A recent study modelled the likely impacts of SBV following introduction into Scotland21, a country that saw only sporadic cases of SBV during 2012 and 201322,23,24. The study found that the ability of the virus to spread within Scotland is highly sensitive to the temperature as it determines the incubation within the vector. Of particular importance were the ambient temperature and the Extrinsic Incubation Period (EIP), which is the length of time between the vector becoming infected and infectious. Since that publication, which used the EIP of BTV in the absence of SBV specific information, the EIP for SBV has been characterised and indicates that SBV is capable of incubating both at lower temperatures and at faster rate that was observed for BTV25,26. Furthermore, it has previously been assumed, including in the study by Bessell et al.21 that Culicoides feed with equal likelihood on a cow compared to a sheep. A number of studies have explored the species feeding preferences for Culicoides midges. Generally Culicoides midges have a wide host range and tend to blood feed opportunistically27,28,29,30 but for some European species, it has been suggested that they preferentially feed on cattle rather than sheep. For example, Ayllón et al. (2014) demonstrated that a midge is around 5 times more likely to feed on a cow compared to a sheep31. This finding could have implications for the likely pattern of transmission for a highly infectious disease such as SBV in mixed livestock contexts.

Vaccines against SBV are now available in the UK. Although full efficacy data are not yet available, the efficacy is reported to be very high32. SBV is not a notifiable disease in the UK and it is likely that farmers would be given the choice of whether to vaccinate their animals. Therefore guidance as to how to use the vaccine most effectively would be beneficial.

Given the further data that now exist on SBV transmission and the availability of vaccines, the aims of this paper are:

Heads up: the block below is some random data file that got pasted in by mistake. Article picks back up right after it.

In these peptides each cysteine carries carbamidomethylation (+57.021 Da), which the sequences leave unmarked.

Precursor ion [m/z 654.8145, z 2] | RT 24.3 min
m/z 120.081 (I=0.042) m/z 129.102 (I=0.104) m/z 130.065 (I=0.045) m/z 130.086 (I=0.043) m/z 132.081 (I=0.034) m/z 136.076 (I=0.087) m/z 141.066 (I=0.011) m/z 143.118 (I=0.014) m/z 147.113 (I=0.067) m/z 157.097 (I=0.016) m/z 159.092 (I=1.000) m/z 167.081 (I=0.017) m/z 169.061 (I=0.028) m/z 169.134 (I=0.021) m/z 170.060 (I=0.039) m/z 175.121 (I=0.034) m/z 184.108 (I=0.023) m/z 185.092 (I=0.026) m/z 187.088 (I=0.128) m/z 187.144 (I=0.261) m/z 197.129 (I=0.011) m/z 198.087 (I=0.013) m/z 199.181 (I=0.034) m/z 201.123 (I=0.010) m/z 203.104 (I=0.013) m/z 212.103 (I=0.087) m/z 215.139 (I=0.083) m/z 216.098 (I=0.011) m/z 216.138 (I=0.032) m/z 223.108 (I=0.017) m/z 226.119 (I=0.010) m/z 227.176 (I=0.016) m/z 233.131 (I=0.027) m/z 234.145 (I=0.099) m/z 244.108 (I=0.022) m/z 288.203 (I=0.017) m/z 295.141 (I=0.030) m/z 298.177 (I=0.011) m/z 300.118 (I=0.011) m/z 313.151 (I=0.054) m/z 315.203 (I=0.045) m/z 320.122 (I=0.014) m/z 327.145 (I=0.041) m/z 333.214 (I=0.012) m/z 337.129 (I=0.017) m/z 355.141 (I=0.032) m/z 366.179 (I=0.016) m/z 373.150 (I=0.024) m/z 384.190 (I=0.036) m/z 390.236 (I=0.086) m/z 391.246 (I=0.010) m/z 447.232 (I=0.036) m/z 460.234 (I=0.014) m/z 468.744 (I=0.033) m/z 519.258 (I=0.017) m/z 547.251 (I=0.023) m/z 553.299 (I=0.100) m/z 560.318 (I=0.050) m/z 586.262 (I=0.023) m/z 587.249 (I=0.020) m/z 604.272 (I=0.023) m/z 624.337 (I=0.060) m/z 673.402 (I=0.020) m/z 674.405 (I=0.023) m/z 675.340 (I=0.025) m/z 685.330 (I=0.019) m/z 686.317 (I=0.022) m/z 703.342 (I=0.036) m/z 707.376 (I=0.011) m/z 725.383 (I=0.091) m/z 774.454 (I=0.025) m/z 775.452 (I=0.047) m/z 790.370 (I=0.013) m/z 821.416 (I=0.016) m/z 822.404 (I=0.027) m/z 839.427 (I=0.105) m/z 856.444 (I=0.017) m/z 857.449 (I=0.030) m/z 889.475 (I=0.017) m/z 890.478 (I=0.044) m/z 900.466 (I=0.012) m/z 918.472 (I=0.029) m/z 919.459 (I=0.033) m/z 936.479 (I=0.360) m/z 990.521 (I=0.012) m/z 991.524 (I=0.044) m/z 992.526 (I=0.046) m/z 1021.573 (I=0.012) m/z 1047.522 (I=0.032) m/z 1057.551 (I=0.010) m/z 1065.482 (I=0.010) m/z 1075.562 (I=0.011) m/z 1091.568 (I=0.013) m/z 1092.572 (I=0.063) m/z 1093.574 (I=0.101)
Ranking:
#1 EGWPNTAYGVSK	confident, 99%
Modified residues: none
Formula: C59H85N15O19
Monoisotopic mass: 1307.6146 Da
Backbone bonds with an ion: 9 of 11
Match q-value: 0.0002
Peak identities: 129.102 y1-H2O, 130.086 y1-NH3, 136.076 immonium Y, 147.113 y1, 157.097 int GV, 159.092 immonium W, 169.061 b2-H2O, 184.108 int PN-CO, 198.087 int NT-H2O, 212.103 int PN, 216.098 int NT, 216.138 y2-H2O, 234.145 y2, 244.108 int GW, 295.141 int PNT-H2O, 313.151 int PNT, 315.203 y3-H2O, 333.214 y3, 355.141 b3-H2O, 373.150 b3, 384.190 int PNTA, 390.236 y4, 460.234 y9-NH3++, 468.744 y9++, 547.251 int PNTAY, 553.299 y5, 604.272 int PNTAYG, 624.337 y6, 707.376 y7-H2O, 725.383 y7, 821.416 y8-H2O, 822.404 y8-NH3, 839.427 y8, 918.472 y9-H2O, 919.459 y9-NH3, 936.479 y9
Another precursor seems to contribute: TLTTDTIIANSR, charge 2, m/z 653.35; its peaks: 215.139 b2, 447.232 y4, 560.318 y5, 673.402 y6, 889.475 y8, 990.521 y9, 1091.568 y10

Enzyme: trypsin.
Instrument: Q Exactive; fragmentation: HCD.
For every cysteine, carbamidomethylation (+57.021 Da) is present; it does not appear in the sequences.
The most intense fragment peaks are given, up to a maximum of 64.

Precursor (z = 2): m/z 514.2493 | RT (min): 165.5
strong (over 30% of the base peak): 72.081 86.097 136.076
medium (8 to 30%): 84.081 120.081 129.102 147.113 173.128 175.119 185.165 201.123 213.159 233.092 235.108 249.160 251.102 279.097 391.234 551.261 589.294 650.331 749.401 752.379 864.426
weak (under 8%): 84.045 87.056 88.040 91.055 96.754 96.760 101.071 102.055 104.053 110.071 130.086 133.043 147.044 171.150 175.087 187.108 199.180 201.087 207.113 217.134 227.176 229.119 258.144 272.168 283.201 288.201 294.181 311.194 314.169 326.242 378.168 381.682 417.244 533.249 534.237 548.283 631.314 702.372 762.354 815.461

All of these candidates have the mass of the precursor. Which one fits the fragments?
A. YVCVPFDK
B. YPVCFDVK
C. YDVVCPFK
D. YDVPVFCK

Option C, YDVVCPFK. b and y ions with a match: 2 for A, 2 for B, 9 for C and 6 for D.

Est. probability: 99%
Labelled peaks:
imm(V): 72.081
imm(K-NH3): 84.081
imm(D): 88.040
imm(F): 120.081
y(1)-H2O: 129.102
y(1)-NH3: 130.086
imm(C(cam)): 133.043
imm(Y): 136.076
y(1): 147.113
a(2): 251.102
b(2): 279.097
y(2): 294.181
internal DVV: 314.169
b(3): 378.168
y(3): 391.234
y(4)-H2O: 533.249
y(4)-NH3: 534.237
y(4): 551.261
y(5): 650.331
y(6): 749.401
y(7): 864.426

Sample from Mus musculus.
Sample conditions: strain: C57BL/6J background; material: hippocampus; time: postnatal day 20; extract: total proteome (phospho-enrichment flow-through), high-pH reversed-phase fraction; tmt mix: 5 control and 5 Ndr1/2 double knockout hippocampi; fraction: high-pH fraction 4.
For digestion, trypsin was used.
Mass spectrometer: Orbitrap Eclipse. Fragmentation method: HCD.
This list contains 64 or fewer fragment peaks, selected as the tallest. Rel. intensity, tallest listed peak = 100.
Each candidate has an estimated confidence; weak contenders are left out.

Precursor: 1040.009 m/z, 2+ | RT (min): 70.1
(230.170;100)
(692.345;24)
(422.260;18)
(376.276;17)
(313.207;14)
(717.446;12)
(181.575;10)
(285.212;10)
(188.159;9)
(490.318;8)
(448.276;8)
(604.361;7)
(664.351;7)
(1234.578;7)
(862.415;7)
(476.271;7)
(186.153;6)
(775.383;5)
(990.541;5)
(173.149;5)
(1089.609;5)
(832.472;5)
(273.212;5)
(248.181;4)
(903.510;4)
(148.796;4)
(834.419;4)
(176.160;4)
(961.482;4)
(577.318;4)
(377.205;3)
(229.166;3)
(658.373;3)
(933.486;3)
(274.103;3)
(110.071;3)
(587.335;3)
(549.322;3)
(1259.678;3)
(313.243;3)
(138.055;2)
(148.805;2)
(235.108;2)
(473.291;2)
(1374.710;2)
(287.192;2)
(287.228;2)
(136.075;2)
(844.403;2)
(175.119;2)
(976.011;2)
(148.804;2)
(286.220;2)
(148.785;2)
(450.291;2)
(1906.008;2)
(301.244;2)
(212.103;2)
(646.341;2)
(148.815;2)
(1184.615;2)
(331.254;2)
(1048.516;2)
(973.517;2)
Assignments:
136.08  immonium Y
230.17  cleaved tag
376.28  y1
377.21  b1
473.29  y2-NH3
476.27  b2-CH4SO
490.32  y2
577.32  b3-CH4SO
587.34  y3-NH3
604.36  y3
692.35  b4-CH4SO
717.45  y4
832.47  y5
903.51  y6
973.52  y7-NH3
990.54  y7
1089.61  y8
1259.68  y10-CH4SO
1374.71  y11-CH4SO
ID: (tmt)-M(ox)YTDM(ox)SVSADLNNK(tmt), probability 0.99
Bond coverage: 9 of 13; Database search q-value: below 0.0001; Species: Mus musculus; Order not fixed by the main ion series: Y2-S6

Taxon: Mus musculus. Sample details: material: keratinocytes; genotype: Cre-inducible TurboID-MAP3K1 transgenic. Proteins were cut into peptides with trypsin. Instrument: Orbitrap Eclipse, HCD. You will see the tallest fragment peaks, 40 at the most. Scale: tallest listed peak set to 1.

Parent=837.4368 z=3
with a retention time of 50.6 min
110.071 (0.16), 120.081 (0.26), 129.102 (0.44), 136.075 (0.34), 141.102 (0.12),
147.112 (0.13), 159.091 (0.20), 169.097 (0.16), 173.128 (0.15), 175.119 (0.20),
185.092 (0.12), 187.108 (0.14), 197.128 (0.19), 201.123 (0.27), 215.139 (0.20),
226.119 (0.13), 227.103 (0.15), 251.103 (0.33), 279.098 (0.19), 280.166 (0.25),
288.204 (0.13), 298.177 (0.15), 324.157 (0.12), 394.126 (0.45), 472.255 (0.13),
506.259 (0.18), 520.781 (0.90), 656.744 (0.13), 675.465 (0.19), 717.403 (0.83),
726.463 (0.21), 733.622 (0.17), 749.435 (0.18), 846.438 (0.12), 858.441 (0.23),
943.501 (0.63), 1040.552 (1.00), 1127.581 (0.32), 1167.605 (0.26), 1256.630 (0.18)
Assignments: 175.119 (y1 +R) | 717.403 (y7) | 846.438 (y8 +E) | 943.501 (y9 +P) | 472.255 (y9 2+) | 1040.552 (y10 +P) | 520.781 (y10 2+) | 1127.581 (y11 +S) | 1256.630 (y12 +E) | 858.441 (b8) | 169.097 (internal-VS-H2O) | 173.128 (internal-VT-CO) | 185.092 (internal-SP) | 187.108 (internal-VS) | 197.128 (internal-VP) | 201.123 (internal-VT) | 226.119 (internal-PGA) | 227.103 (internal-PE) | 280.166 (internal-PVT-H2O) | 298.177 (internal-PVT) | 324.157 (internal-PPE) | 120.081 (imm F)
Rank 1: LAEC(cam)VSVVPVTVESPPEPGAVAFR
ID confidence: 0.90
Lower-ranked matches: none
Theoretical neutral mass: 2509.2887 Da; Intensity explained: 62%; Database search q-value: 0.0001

1. 1

    To evaluate the effect of temperature on the potential for SBV spread in Scotland;

  2. 2

    To evaluate the potential for vector feeding preferences to alter the pattern of SBV transmission;

  3. 3

    To evaluate the effectiveness of different strategies for targeting vaccines for SBV;

  4. 4

    To evaluate the potential for spread in subsequent years following the introduction of SBV.



The peak number of infections occurs when the disease is introduced on day 45 of the vector season, corresponding to the 15th June, except when temperatures are 2°C above the daily mean for 1990–2006 (Table 1). At lower temperatures closer to the daily mean for 1990–2006 and temperatures seen during 2012, many introductions do not result in spread if the introduction is before the 15th June, this is due to the temperature being too low for incubation in the vector (Table 1; Figure 1). Whilst temperatures are still sufficiently high for incubation during July and August, there is less time remaining for disease transmission, hence the marked decrease in the number of infections despite the epidemic reliably taking off during these times.

Table 1 (Top half) The number of animals infected under these temperature scenarios and (bottom half) the percentage of introductions that result in more than 10 infected animals (5 introductions and 5 subsequent infections) during one completed vector season given introductions on different days
Figure 1

The proportion of farms for which the daily average temperature is greater than the baseline for the EIP of 12.35°C during the summer months.

This is presented for the mean temperature, mean temperature +1°C, 2012 mean temperature and 2013 mean temperature.

The pattern of infections shows a focus in the south west for both cattle and sheep, this applies in years with daily mean temperatures and when the temperatures match those from 2013 (Figure 2).

Figure 2

The parish level seroprevalence as a proportion of animals infected (averaged over 1000 model iterations) among cattle and sheep following introduction on day 45 given the mean temperature (top) and the temperatures seen during 2013 (bottom).